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Music History Monday: July 30

Posted by Jeff Harris, July 30, 2012 01:17pm | Post a Comment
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Born on this day: July 30, 1958 - Singer/Songwriter Kate Bush (born Catherine Bush in Bexleyheath, Kent, UK). Happy 54rd Birthday, Kate!!


On this day in music history: July 30, 1966 - "Wild Thing" by The Troggs hits #1 on the Billboard Hot 100 for two weeks. Written by Chip Taylor (real name James Wesley Voight, brother of Oscar winning actor Jon Voight), it is the biggest hit for the UK rock band. The Troggs will record the song at Olympic Studios in London in early 1966 in just two takes. The record will break in the bands' native UK first following an appearance on the television program Thank Your Lucky Stars. When "Wild Thing" is released as a single in the US, it will be the subject of a dispute over its distribution rights. It will be released simultaneously on both Atco and Fontana Records, making it the only #1 single in Billboard chart history to appear on the chart on two different labels at the same time.


On this day in music history: July 30, 1968 - The Beatles begin recording "Hey Jude" at Abbey Road Studios in London, in Studio 2. Written by Paul McCartney, he is inspired to write the song (originally titled "Hey Jules") while driving over to visit bandmate John Lennon's five-year-old son Julian and former wife Cynthia. Paul begins writing the song to console Julian after his parents have separated and are in the process of getting divorced. McCartney will later state another inspiration for the song will be his recent break up with long term girlfriend actress Jane Asher. John Lennon will also feel that Paul is speaking (indirectly) to him in the song as he has begun his relationship with Yoko Ono at this time. The master take of the song will be recorded at Trident Studios in Soho the next day. It will become the bands' biggest single, spending nine weeks at #1 on the Billboard Hot 100 and selling over four million copies.


On this day in music history: July 30, 1969In A Silent Way, the 33rd studio album by Miles Davis is released. Produced by Teo Macero, it is recorded at CBS 30th Street Studios, Studio B in New York City on February 18, 1969. Recorded in one session, it will be an important turning point in Davis' career as it marks the beginning of his "Electric Period." The album features musical support from Herbie Hancock, Chick Corea, John McLaughlin, Wayne Shorter, Dave Holland, Joe Zawinul, and Tony Williams. The decision to make such a dramatic musical shift will prove very controversial at the time among many fans and critics who feel "betrayed" by the change. At the same time, it will earn praise from rock critics and win Davis a new generation of fans, paving the way for his next release, the landmark Bitches Brew the following year.


On this day in music history: July 30, 1977 - "I Just Want To Be Your Everything" by Andy Gibb hits #1 on the Billboard Hot 100 for four weeks (non-consecutive). Written and co-produced by Barry Gibb, it is the debut single for the then 19-year-old younger brother of the Bee Gees. Gibb will come up with song while vacationing on manager/label boss Robert Stigwoods' estate in Bermuda. During that same period, Barry and Andy will also write "(Love Is) Thicker Than Water" together, which will initially be considered to be the younger Gibb brothers' debut release. At the last minute they will change their minds and issue "I Just Want To Be Your Everything" instead. Released in late March of 1977, the single will debut on the Hot 100 at #88 on April 23rd, making a slow ascent up the chart before reaching the top 14 weeks later. "I Just Want To Be Your Everything" will spend three weeks at the top and fall as low as #3 (bowing to The Emotions' "Best Of My Love"), then after four weeks it will regain the #1 spot on the charts for one more week.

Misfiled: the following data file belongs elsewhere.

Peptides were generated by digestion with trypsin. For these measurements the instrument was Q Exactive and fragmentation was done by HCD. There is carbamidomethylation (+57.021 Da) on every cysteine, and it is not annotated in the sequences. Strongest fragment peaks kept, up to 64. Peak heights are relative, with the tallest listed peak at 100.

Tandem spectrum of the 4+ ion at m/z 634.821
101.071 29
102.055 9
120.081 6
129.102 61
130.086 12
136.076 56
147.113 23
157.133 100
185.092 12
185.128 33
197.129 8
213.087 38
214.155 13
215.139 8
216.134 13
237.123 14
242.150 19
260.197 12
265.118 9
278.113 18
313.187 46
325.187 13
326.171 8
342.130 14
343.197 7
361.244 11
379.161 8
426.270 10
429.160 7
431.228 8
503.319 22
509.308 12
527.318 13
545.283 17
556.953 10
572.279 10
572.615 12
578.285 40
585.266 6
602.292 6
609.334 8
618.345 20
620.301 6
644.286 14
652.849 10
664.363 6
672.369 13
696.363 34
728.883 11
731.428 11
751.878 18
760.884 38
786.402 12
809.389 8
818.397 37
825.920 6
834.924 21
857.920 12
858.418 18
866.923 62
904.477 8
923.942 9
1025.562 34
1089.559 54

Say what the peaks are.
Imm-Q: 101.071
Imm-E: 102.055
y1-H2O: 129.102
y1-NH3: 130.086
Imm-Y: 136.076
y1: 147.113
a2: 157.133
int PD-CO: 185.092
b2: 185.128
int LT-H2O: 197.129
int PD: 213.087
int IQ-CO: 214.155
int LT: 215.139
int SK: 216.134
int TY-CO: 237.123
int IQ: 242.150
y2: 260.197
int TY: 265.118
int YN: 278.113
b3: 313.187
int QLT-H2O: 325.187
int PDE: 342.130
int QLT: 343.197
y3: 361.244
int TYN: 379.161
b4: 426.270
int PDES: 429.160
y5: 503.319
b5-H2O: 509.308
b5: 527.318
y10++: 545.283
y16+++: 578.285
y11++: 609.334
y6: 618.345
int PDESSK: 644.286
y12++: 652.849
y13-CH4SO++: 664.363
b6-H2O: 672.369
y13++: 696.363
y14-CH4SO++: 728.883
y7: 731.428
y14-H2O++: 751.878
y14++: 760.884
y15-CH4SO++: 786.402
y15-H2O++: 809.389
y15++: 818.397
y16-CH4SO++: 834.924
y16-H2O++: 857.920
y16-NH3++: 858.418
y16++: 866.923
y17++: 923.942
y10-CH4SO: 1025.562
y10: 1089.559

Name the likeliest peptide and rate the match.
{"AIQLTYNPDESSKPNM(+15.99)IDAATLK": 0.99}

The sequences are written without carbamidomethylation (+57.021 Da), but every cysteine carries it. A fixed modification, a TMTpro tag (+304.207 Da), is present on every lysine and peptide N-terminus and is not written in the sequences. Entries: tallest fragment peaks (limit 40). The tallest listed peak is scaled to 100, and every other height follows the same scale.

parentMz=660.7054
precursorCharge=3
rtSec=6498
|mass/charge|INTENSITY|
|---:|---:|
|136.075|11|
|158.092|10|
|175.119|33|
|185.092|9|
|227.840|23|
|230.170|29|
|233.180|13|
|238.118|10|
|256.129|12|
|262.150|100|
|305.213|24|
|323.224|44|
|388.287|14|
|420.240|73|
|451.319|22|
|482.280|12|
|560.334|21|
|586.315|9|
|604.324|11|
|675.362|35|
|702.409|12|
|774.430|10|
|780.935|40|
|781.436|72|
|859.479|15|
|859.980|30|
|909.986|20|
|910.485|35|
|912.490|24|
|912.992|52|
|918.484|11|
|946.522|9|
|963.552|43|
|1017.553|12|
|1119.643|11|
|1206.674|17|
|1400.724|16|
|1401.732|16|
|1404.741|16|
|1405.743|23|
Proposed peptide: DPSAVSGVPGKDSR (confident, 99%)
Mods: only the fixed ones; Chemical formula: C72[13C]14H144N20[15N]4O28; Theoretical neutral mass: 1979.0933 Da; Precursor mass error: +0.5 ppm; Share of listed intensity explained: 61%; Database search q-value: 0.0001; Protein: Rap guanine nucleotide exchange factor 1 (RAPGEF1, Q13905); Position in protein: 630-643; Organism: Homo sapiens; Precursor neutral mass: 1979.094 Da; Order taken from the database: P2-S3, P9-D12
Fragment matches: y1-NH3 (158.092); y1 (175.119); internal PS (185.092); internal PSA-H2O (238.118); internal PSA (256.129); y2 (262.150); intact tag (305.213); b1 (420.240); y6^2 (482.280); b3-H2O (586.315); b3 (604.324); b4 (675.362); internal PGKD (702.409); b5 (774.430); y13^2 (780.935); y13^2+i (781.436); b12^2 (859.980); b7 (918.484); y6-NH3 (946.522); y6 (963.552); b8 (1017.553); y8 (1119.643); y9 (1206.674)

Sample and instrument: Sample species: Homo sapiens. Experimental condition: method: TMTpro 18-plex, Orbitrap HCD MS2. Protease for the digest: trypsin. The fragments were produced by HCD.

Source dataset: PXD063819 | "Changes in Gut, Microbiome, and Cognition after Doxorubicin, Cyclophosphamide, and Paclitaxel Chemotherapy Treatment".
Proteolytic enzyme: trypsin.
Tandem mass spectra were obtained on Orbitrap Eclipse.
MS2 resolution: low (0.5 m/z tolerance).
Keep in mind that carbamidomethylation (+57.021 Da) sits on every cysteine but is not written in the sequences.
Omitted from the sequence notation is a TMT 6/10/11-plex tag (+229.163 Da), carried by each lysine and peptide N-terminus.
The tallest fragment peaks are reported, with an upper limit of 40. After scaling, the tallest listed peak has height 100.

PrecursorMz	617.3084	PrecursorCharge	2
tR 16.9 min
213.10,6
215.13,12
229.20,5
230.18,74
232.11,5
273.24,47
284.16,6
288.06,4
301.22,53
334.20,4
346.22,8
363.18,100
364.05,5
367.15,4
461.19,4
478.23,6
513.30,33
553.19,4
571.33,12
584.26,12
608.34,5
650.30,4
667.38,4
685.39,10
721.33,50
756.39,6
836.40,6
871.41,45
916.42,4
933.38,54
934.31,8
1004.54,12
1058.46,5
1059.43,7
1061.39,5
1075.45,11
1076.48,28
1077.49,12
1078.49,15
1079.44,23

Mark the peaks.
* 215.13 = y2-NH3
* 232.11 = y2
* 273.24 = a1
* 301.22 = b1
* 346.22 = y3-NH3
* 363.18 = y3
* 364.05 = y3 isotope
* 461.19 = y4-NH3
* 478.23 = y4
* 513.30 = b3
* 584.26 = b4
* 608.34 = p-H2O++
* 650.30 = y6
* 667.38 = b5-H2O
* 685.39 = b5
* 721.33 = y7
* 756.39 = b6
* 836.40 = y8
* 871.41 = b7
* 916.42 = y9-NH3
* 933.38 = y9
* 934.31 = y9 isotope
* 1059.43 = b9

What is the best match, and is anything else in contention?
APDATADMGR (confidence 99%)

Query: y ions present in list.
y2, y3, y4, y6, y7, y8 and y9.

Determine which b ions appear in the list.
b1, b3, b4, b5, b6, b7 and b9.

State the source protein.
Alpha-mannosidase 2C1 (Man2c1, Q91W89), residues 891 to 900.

On this day in music history: July 30, 1977 - "Slide" by Slave hits #1 on the Billboard R&B singles chart for one week, also peaking at #32 on the Hot 100 on August 20th. Written by Steve Washington, Mark Hicks, Mark Adams, Daniel Webster, Timothy Dozier, Floyd Miller, Thomas Lockett, Orion Wilhoite, and Carter Bradley, it will be the biggest chart single for the Dayton, OH based R&B/Funk band. The last song written for their self-titled debut album, it is born out of a rehearsal jam between Washington and Hicks, with the rest of the band members falling in behind them. They will record the track in a single take the next day. The band's producer Jeff Dixon will take the completed track to Henry Allen, the head of Atlantic subsidiary Cotillion Records, who will immediately sign them to a contract.

Relevant Tags

Kate Bush (19), The Troggs (1), The Beatles (50), Paul Mccartney (55), John Lennon (39), Yoko Ono (20), Miles Davis (20), Andy Gibb (4), Barry Gibb (2), Slave (2)